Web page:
But the Jebusites, the inhabitants of Jerusalem, the people of Judah could not drive out, so the Jebusites dwell with the people of Judah at Jerusalem to this day. – Joshua 15:63 ESV

However, they did not drive out the Canaanites who lived in Gezer, so the Canaanites have lived in the midst of Ephraim to this day but have been made to do forced labor. – Joshua 16:10 ESV

Yet the people of Manasseh could not take possession of those cities, but the Canaanites persisted in dwelling in that land. – Joshua 17:12 ESV

Their unwillingness or inability to drive out the inhabitants of the land would leave them with a constant threat of war and the potential for idolatry. These nations would prove to be a constant source of temptation and trouble. So David used his new headquarters in Ziklag as an outpost from which he sent raiding parties against the enemies of Israel. And his strategy included the complete annihilation of every man, woman and child, so that no one could tell Achish what he was up to. In fact, David would leave Achish with the impression that he was actually fighting the enemies of the Philistines, falsely reporting the locations of his raids.

When Achish asked, “Where have you made a raid today?” David would say, “Against the Negeb of Judah,” or, “Against the Negeb of the Jerahmeelites,” or, “Against the Negeb of the Kenites.” – 1 Samuel 27:10 ESV

So what do we do with all of this? David appears to have gone to the land of the Philistines without God’s permission. Yet, while he was there, he continued to fight the enemies of Israel, clearing the Promised Land of the nations that Joshua and the people of Israel had failed to remove. But in order to do what he did, David had to lie to King Achish. Everything he did while living in Ziklag was based on subterfuge and deception. So was he in the will of God? Was he doing what God would have him do? The text doesn’t provide us with an answer. But in the very next chapter we’ll see that David’s plan was going to eventually place him in a very difficult position. It would seem that David’s decision to seek refuge among the Philistines was not the will of God, but it did not thwart or derail the plan of God. The Proverbs have much to say about our plans and God’s will.

We can make our plans, but the Lord determines our steps. – Proverbs 16:9 NLT

The Lord directs our steps, so why try to understand everything along the way? – Proverbs 20:24 NLT

The prophet, Jeremiah, prayed these powerful, self-disclosing words to the Lord:

I know, O Lord, that the way of man is not in himself,
that it is not in man who walks to direct his steps.
Correct me, O Lord, but in justice;
not in your anger, lest you bring me to nothing. – Jeremiah 10:23-24 ESV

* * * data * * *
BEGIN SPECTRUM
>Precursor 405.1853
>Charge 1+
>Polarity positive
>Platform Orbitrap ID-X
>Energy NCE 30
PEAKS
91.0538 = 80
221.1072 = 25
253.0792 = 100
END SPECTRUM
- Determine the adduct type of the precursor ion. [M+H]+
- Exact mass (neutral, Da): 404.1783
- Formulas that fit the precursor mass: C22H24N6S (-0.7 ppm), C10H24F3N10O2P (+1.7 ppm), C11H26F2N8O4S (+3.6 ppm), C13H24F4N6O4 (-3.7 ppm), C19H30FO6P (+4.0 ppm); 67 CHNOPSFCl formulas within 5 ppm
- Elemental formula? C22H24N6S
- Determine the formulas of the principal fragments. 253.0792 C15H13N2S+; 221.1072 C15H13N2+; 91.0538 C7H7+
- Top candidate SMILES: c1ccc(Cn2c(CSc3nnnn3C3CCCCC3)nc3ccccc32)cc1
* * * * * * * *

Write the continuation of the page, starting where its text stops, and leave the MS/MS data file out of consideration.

Years later, even David would pen these words:

The Lord directs the steps of the godly.
    He delights in every detail of their lives.
Though they stumble, they will never fall,
    for the Lord holds them by the hand. – Psalm 37:23-24 NLT

We can’t thwart God’s plan, but we can certainly cause ourselves a great deal of pain and suffering when we attempt to circumvent his plan with our own. We can complicate our lives by introducing detours into His divine will for our lives. Abraham and Sarah came up with the great idea to use Hagar as a means to fulfill God’s promise to give them a child. But in doing so, they were trying to do God’s will man’s way. Saul tried to seek God’s aid by offering sacrifices to him. But he failed to do it God’s way, instead taking on the role of the priest himself and bringing down God’s wrath rather than His blessing. Peter tried to dissuade Jesus from fulfilling God’s will that He die, by forbidding Him to do so. But Jesus accused him of siding with the enemy, seeking the will of Satan rather than that of God.

We must be very careful to keep our wills from taking precedence over that of God. It is not that we can stop what He has planned, but we can certainly make more difficult the path He has laid our for us. Like a driver who refuses to use his GPS, we can wander off the path and find ourselves seemingly lost and delayed in our journey, but God continues to recalculate our way, providing us with another way to reach the destination He has in store for us. Thankfully, many are the plans in the mind of a man, but it is the purpose of the Lord that will stand.

 

English Standard Version (ESV)
The Holy Bible, English Standard Version. ESV® Permanent Text Edition® (2016). Copyright © 2001 by Crossway Bibles, a publishing ministry of Good News Publishers.

New Living Translation (NLT)
Holy Bible, New Living Translation, copyright © 1996, 2004, 2015 by Tyndale House Foundation. Used by permission of Tyndale House Publishers Inc., Carol Stream, Illinois 60188. All rights reserved.

The Message (MSG)Copyright © 1993, 1994, 1995, 1996, 2000, 2001, 2002 by Eugene H. Peterson